I'm currently learning lasers. In my research of mode-locking, I've stumbled across something called a longitudinal mode.
The allowed modes of the cavity are those where the mirror separation distance L is equal to an exact multiple of half the wavelength, λ:
L = (n λ) / 2
where n is an integer known as the mode order.
Does this mean the wavelength, the literal 450 nm length, say, has to be of that criterion? I realize increasing the wavelength will create a completely different sinusoid, and if that doesn't fit in the cavity where its 0 points are at either end, it won't lase? Because what I envision, in the first place, are photons bouncing from the gain medium, off the resonator, back through the gain medium, etc. If this is then an 'information' wave, for lack of a better word -- if its energy fits the criteria, if we took its sinusoid associated with its wavelength and extended it, if it could lase we would have 0 points at either resonator?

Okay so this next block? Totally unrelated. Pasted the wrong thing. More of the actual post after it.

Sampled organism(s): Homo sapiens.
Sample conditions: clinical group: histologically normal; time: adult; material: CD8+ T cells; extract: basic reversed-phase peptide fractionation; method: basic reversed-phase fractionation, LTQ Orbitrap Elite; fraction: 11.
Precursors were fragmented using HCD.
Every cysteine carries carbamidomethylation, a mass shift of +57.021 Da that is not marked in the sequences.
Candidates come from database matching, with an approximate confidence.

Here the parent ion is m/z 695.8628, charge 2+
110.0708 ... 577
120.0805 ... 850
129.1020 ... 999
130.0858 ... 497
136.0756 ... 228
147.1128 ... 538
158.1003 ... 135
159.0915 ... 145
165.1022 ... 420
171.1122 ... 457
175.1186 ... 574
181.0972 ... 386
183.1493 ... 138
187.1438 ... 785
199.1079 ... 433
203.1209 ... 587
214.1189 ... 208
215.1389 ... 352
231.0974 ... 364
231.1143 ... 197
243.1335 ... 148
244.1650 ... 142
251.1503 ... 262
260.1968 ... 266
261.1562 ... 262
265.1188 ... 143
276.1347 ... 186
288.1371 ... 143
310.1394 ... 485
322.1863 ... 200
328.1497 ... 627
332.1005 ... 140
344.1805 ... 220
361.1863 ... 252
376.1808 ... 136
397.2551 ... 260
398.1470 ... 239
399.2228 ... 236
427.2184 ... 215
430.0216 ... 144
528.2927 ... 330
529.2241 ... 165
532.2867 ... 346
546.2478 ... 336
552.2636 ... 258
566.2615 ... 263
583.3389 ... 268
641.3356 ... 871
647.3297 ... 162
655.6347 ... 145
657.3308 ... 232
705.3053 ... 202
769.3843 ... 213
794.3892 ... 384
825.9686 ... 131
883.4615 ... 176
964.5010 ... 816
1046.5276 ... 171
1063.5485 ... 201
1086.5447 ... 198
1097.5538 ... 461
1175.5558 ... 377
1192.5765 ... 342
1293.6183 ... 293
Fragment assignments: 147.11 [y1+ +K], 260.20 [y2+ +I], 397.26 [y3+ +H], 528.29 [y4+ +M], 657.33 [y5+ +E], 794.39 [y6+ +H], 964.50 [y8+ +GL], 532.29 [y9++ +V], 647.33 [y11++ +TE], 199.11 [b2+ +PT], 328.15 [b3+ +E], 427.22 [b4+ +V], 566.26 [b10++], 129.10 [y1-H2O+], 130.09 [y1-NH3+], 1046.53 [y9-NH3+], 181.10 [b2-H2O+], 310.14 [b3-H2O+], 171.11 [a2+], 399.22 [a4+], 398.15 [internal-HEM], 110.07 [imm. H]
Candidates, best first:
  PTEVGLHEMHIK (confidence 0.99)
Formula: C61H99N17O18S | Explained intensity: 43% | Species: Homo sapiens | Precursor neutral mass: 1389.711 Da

I guess what I'm trying to ask is, what is this wavelength in this case, and if it is what I'm thinking, then its wavelength does then have spacial significance? Is that what the wavenumber is, essentially?
What we definitely have in the laser system are photons bouncing off the gain medium to resonators and back. How on earth did this become turned into a standing wave? And how is it supposed to leak out if our abstraction we've made doesn't have nodes at either end of the mirror?
I know this is a mouthful, but I'd really appreciate any help.
Also, how does destructive interference occur if there are no 0 amplitude nodes at either end of the resonator in the first place? Having trouble visualizing that.ie, if our condition with L is not met?